I'm making a program that, for reasons not needed to be explained, requires a float to be converted into a string to be counted with len(). However, str(float(x)) results in x being rounded when converted to a string, which throws the entire thing off. Does anyone know of a fix for it? Here's the code being used if you want to know:
Some form of rounding is often unavoidable when dealing with floating point numbers. This is because numbers that you can express exactly in base 10 cannot always be expressed exactly in base 2 (which your computer uses).
>>> .1 0.10000000000000001
In this case, you're seeing .1 converted to a string using
>>> repr(.1) '0.10000000000000001'
I believe python chops off the last few digits when you use str() in order to work around this problem, but it's a partial workaround that doesn't substitute for understanding what's going on.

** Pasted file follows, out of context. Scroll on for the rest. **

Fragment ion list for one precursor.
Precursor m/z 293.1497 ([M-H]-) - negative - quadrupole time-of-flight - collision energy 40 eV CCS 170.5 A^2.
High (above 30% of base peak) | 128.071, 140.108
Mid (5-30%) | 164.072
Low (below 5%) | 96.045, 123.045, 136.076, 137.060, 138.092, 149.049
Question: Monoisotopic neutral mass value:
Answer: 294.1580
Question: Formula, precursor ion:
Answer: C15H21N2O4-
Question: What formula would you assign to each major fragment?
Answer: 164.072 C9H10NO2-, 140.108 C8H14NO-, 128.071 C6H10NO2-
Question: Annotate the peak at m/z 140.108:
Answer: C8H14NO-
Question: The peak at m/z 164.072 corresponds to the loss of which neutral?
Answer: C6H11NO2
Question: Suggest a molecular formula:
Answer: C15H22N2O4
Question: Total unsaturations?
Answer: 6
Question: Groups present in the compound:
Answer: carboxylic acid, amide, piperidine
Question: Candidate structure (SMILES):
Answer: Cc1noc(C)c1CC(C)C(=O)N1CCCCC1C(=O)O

>>> str(.1) '0.1'
I'm not sure exactly what problems "rounding" is causing you. Perhaps you would do better with string formatting as a way to more precisely control your output?
>>> '%.5f' % .1 '0.10000' >>> '%.5f' % .12345678 '0.12346'
However I must say that this isn't as reliable as you think.
Floats are entered/displayed as decimal numbers, but your computer (in fact, your standard C library) stores them as binary. You get some side effects from this transition:
>>> print len(repr(0.1)) 19 >>> print repr(0.1) 0.10000000000000001
The explanation on why this happens is in this chapter of the python tutorial.
A solution would be to use a type that specifically tracks decimal numbers, like python's
>>> print len(str(decimal.Decimal('0.1'))) 3